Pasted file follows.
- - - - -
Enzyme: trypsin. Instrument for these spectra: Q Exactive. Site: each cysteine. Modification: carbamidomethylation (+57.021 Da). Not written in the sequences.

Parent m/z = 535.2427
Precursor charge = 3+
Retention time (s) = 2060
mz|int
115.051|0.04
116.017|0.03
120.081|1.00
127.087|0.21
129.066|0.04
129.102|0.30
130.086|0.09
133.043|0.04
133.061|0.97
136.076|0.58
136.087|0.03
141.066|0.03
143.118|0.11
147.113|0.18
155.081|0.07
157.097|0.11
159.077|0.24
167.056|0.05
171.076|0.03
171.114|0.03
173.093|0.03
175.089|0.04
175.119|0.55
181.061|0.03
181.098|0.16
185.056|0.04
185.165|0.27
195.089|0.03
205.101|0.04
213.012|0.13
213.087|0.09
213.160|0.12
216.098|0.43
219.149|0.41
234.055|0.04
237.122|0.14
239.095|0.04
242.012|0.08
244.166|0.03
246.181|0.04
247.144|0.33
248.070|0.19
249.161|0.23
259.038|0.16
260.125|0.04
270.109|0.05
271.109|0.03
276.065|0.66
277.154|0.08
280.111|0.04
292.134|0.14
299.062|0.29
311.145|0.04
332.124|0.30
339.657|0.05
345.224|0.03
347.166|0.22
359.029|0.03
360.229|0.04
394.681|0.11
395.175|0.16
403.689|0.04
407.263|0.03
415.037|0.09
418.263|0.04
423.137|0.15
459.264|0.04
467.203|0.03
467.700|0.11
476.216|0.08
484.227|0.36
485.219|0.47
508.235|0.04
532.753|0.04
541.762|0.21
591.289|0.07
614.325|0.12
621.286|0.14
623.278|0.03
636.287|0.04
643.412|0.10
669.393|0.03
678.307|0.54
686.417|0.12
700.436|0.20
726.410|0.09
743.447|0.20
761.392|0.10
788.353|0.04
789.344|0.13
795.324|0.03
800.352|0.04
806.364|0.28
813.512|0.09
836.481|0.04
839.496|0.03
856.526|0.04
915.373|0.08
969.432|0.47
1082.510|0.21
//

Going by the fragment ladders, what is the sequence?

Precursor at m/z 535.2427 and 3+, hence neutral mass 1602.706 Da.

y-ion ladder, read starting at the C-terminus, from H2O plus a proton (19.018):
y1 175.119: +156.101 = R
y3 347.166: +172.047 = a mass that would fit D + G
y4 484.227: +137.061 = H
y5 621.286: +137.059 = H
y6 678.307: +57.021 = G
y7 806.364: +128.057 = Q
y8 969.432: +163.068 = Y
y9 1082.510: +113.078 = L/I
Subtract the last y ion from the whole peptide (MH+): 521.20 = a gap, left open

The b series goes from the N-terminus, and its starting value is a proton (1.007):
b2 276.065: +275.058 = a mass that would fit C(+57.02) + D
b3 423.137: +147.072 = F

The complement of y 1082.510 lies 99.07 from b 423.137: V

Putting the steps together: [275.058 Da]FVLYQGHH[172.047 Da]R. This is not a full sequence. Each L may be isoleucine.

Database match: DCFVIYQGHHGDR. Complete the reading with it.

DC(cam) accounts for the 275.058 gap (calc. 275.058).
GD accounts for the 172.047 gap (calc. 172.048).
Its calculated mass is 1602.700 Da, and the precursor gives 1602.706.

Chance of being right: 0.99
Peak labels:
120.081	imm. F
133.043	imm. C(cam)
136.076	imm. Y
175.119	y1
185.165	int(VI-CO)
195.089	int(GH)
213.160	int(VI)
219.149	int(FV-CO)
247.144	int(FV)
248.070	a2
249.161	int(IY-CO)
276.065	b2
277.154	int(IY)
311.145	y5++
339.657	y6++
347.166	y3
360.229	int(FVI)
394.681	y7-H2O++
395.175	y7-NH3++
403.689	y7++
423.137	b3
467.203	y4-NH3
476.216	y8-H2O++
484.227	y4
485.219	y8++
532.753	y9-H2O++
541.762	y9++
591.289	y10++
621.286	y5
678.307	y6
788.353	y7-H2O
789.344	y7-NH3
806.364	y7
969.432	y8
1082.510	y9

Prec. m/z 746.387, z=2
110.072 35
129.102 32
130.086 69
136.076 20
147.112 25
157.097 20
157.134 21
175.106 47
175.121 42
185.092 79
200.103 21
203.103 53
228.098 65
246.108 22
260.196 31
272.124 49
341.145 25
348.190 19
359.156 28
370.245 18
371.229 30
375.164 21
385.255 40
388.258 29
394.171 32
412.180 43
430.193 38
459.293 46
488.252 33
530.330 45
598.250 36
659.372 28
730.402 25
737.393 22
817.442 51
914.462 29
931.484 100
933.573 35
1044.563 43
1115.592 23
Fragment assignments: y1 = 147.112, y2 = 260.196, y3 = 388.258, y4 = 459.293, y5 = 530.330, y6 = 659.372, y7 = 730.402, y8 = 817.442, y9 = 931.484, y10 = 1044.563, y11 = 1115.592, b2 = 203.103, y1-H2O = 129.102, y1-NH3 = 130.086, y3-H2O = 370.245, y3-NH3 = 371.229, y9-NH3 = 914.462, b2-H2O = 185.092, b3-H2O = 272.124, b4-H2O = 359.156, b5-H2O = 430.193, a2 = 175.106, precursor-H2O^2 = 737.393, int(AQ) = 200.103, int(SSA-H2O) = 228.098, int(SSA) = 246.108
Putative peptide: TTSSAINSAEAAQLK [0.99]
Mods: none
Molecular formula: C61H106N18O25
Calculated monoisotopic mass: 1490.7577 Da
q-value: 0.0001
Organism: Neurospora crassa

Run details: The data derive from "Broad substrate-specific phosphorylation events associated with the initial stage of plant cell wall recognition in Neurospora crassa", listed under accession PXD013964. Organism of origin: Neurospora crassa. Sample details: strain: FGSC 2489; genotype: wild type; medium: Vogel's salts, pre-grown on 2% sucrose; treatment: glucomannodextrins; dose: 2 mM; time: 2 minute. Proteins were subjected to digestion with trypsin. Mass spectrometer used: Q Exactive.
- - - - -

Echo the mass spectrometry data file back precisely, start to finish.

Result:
Enzyme: trypsin. Instrument for these spectra: Q Exactive. Site: each cysteine. Modification: carbamidomethylation (+57.021 Da). Not written in the sequences.

Parent m/z = 535.2427
Precursor charge = 3+
Retention time (s) = 2060
mz|int
115.051|0.04
116.017|0.03
120.081|1.00
127.087|0.21
129.066|0.04
129.102|0.30
130.086|0.09
133.043|0.04
133.061|0.97
136.076|0.58
136.087|0.03
141.066|0.03
143.118|0.11
147.113|0.18
155.081|0.07
157.097|0.11
159.077|0.24
167.056|0.05
171.076|0.03
171.114|0.03
173.093|0.03
175.089|0.04
175.119|0.55
181.061|0.03
181.098|0.16
185.056|0.04
185.165|0.27
195.089|0.03
205.101|0.04
213.012|0.13
213.087|0.09
213.160|0.12
216.098|0.43
219.149|0.41
234.055|0.04
237.122|0.14
239.095|0.04
242.012|0.08
244.166|0.03
246.181|0.04
247.144|0.33
248.070|0.19
249.161|0.23
259.038|0.16
260.125|0.04
270.109|0.05
271.109|0.03
276.065|0.66
277.154|0.08
280.111|0.04
292.134|0.14
299.062|0.29
311.145|0.04
332.124|0.30
339.657|0.05
345.224|0.03
347.166|0.22
359.029|0.03
360.229|0.04
394.681|0.11
395.175|0.16
403.689|0.04
407.263|0.03
415.037|0.09
418.263|0.04
423.137|0.15
459.264|0.04
467.203|0.03
467.700|0.11
476.216|0.08
484.227|0.36
485.219|0.47
508.235|0.04
532.753|0.04
541.762|0.21
591.289|0.07
614.325|0.12
621.286|0.14
623.278|0.03
636.287|0.04
643.412|0.10
669.393|0.03
678.307|0.54
686.417|0.12
700.436|0.20
726.410|0.09
743.447|0.20
761.392|0.10
788.353|0.04
789.344|0.13
795.324|0.03
800.352|0.04
806.364|0.28
813.512|0.09
836.481|0.04
839.496|0.03
856.526|0.04
915.373|0.08
969.432|0.47
1082.510|0.21
//

Going by the fragment ladders, what is the sequence?

Precursor at m/z 535.2427 and 3+, hence neutral mass 1602.706 Da.

y-ion ladder, read starting at the C-terminus, from H2O plus a proton (19.018):
y1 175.119: +156.101 = R
y3 347.166: +172.047 = a mass that would fit D + G
y4 484.227: +137.061 = H
y5 621.286: +137.059 = H
y6 678.307: +57.021 = G
y7 806.364: +128.057 = Q
y8 969.432: +163.068 = Y
y9 1082.510: +113.078 = L/I
Subtract the last y ion from the whole peptide (MH+): 521.20 = a gap, left open

The b series goes from the N-terminus, and its starting value is a proton (1.007):
b2 276.065: +275.058 = a mass that would fit C(+57.02) + D
b3 423.137: +147.072 = F

The complement of y 1082.510 lies 99.07 from b 423.137: V

Putting the steps together: [275.058 Da]FVLYQGHH[172.047 Da]R. This is not a full sequence. Each L may be isoleucine.

Database match: DCFVIYQGHHGDR. Complete the reading with it.

DC(cam) accounts for the 275.058 gap (calc. 275.058).
GD accounts for the 172.047 gap (calc. 172.048).
Its calculated mass is 1602.700 Da, and the precursor gives 1602.706.

Chance of being right: 0.99
Peak labels:
120.081	imm. F
133.043	imm. C(cam)
136.076	imm. Y
175.119	y1
185.165	int(VI-CO)
195.089	int(GH)
213.160	int(VI)
219.149	int(FV-CO)
247.144	int(FV)
248.070	a2
249.161	int(IY-CO)
276.065	b2
277.154	int(IY)
311.145	y5++
339.657	y6++
347.166	y3
360.229	int(FVI)
394.681	y7-H2O++
395.175	y7-NH3++
403.689	y7++
423.137	b3
467.203	y4-NH3
476.216	y8-H2O++
484.227	y4
485.219	y8++
532.753	y9-H2O++
541.762	y9++
591.289	y10++
621.286	y5
678.307	y6
788.353	y7-H2O
789.344	y7-NH3
806.364	y7
969.432	y8
1082.510	y9

Prec. m/z 746.387, z=2
110.072 35
129.102 32
130.086 69
136.076 20
147.112 25
157.097 20
157.134 21
175.106 47
175.121 42
185.092 79
200.103 21
203.103 53
228.098 65
246.108 22
260.196 31
272.124 49
341.145 25
348.190 19
359.156 28
370.245 18
371.229 30
375.164 21
385.255 40
388.258 29
394.171 32
412.180 43
430.193 38
459.293 46
488.252 33
530.330 45
598.250 36
659.372 28
730.402 25
737.393 22
817.442 51
914.462 29
931.484 100
933.573 35
1044.563 43
1115.592 23
Fragment assignments: y1 = 147.112, y2 = 260.196, y3 = 388.258, y4 = 459.293, y5 = 530.330, y6 = 659.372, y7 = 730.402, y8 = 817.442, y9 = 931.484, y10 = 1044.563, y11 = 1115.592, b2 = 203.103, y1-H2O = 129.102, y1-NH3 = 130.086, y3-H2O = 370.245, y3-NH3 = 371.229, y9-NH3 = 914.462, b2-H2O = 185.092, b3-H2O = 272.124, b4-H2O = 359.156, b5-H2O = 430.193, a2 = 175.106, precursor-H2O^2 = 737.393, int(AQ) = 200.103, int(SSA-H2O) = 228.098, int(SSA) = 246.108
Putative peptide: TTSSAINSAEAAQLK [0.99]
Mods: none
Molecular formula: C61H106N18O25
Calculated monoisotopic mass: 1490.7577 Da
q-value: 0.0001
Organism: Neurospora crassa

Run details: The data derive from "Broad substrate-specific phosphorylation events associated with the initial stage of plant cell wall recognition in Neurospora crassa", listed under accession PXD013964. Organism of origin: Neurospora crassa. Sample details: strain: FGSC 2489; genotype: wild type; medium: Vogel's salts, pre-grown on 2% sucrose; treatment: glucomannodextrins; dose: 2 mM; time: 2 minute. Proteins were subjected to digestion with trypsin. Mass spectrometer used: Q Exactive.